Goodbye, Steve the donkey


Every day I wake up with an impending sense of doom. Reading the news – which is part of my job – is not helping, even if I’m trying to avoid the post-truth variety.

Everyday family life goes on, though. Only son has been teaching us some good lessons in resistance. He has stood his ground in a most impressive fashion. He has withstood not only all my various tactics for getting him to take the role of Steve the talking donkey in the Christmas play, but also all those of his sisters. Steve is one of the main characters and the numero uno funny role. Only son does not like being laughed at in any way, shape or form. “The comedy role is the best one. Being a comedian is one of the most popular jobs around,” I said at one point. “I don’t want a job. I’m six,” said only son very reasonably.

I thought it was important that he learn to distinguish between people who are laughing at him and people who are laughing because it is a funny play. Only son does not get the distinction at all. “I just don’t understand the difference, mum,” he said in genuine puzzlement. “I just don’t want to be Steve. Stop talking about the whole Steve thing.”

Only son has been learning about resilience. He told me so the other day. I appealed to him on the grounds that once he was Steve and saw it wasn’t so bad, he might feel a whole lot better about doing such things in the future. “I don’t want to do it, mum. I am being resilient,” said only son.

Everyone else in the team was a bit disappointed at the thought of not being able to cheer on Steve. We have all got very much into this talking donkey role. Daughter one was reminiscing over her triumphant role as Monsieur Le Boulanger in Cinderella. Daughter two recalled her time in the spotlight as Aladdin and daughter three remembered her starring role as the first corpse in Bugsy Malone.

Only son’s head teacher rang on Monday. “I see you’ve been rehearsing the play over the weekend [I had written something to this effect in his homework diary]. He is saying he doesn’t want to be Steve.” Ah. I explained that only son is very adamant about the whole Steve thing. Maybe, for the sake of the play, it was best to move on and give him another role, I suggested. I was hoping it was Nigel, Steve’s cousin, because I’ve already bought the donkey costume off eBay, which is most efficient and unlike me.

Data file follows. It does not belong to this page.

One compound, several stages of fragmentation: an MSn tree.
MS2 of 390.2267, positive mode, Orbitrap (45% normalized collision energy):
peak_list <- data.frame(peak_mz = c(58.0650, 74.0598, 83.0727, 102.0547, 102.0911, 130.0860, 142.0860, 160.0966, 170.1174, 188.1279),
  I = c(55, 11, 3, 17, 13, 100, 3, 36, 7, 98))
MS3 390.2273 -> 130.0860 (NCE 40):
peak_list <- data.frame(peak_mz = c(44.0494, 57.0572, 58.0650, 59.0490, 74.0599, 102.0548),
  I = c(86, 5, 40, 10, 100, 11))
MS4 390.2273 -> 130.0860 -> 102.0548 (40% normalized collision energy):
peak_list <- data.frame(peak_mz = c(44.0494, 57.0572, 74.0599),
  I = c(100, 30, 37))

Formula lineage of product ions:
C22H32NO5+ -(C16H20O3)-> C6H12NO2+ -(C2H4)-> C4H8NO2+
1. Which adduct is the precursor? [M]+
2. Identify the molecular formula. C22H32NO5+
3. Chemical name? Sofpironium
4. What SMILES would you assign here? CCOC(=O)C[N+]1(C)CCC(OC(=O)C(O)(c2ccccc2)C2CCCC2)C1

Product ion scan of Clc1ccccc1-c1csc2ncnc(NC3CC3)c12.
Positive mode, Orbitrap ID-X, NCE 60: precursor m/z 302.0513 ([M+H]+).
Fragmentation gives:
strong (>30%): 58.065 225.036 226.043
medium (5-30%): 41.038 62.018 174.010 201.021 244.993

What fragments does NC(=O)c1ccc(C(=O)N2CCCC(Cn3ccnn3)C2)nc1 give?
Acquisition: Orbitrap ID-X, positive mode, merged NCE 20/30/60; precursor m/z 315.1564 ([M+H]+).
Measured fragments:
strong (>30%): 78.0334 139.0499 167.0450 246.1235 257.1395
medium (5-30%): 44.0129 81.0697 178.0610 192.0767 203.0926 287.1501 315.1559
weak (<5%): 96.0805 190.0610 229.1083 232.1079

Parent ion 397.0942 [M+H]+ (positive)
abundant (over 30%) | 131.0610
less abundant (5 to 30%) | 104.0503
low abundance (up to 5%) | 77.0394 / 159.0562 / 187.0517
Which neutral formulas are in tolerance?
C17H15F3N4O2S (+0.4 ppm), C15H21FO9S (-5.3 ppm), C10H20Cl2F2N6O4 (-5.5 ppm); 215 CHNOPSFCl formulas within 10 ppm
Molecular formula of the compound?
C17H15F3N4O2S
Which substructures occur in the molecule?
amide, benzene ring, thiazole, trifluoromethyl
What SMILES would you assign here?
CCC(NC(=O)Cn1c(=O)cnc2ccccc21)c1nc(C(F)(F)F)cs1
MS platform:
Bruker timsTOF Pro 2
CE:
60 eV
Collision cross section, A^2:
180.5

Only son came out of class. “I’m going to be a camel,” he said with great relish. I told him that he would have to be a camel in a donkey costume. I could tie a cushion to his back. No-one would know the difference. His teacher beckoned. Apparently he had swapped roles in the rehearsals that afternoon and had been playing a Roman soldier. The camel was obviously wishful thinking. Only son was delighted with the role of [the silent] Roman soldier. Meanwhile, I was thinking how on Earth to adapt the donkey costume. Just add a helmet and a spear?

We got home and daughter one had a short philosophical chat with only son. “Daughter one says it is my life and my decision,” said only son with rather too much gusto. It reminded me of that moment in Matilda when she realises she can stand up to her parents, not that I would like to ally myself in any way with Matilda’s parents. I fear we have reached a turning point and only son now sees himself as being firmly in charge of all decisions that in any way affect him. Oh dear.

*Mum on the run is Mandy Garner, editor of Photo credit: Wikipedia picture of the donkey from Shrek.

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